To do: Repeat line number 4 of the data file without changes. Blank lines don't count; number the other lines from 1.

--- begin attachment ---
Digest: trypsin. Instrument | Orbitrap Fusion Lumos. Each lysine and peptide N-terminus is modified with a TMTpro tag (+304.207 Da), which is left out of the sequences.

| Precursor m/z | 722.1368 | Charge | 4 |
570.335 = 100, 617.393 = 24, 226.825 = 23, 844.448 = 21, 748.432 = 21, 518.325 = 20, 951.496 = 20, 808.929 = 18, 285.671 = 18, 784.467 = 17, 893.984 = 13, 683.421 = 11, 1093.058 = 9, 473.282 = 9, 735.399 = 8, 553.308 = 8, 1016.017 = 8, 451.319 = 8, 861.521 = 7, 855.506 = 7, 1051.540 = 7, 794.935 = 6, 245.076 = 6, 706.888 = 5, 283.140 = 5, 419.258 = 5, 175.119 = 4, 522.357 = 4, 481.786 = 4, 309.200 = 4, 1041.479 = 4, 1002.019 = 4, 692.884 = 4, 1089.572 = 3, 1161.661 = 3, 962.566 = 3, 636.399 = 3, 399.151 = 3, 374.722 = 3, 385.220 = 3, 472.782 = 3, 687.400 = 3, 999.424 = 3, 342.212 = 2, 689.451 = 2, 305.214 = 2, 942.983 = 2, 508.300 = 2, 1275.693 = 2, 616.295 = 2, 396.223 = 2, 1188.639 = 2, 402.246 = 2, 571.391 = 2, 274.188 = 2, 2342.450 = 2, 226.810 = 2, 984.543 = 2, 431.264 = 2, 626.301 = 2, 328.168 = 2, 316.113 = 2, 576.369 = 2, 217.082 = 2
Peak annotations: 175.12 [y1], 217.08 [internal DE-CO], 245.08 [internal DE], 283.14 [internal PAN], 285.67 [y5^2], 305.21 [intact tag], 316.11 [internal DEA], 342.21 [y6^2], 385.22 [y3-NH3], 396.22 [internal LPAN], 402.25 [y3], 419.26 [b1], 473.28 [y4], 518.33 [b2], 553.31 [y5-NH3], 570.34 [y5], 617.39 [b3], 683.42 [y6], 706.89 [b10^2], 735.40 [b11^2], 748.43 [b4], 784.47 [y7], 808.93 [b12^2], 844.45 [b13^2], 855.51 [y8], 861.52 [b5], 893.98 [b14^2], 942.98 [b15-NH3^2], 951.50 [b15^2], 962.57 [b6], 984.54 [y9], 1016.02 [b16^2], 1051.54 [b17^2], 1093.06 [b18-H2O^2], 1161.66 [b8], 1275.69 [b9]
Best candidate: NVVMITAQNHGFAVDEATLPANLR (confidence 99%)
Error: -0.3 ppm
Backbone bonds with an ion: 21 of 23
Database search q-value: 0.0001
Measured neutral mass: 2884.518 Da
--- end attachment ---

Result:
Peak annotations: 175.12 [y1], 217.08 [internal DE-CO], 245.08 [internal DE], 283.14 [internal PAN], 285.67 [y5^2], 305.21 [intact tag], 316.11 [internal DEA], 342.21 [y6^2], 385.22 [y3-NH3], 396.22 [internal LPAN], 402.25 [y3], 419.26 [b1], 473.28 [y4], 518.33 [b2], 553.31 [y5-NH3], 570.34 [y5], 617.39 [b3], 683.42 [y6], 706.89 [b10^2], 735.40 [b11^2], 748.43 [b4], 784.47 [y7], 808.93 [b12^2], 844.45 [b13^2], 855.51 [y8], 861.52 [b5], 893.98 [b14^2], 942.98 [b15-NH3^2], 951.50 [b15^2], 962.57 [b6], 984.54 [y9], 1016.02 [b16^2], 1051.54 [b17^2], 1093.06 [b18-H2O^2], 1161.66 [b8], 1275.69 [b9]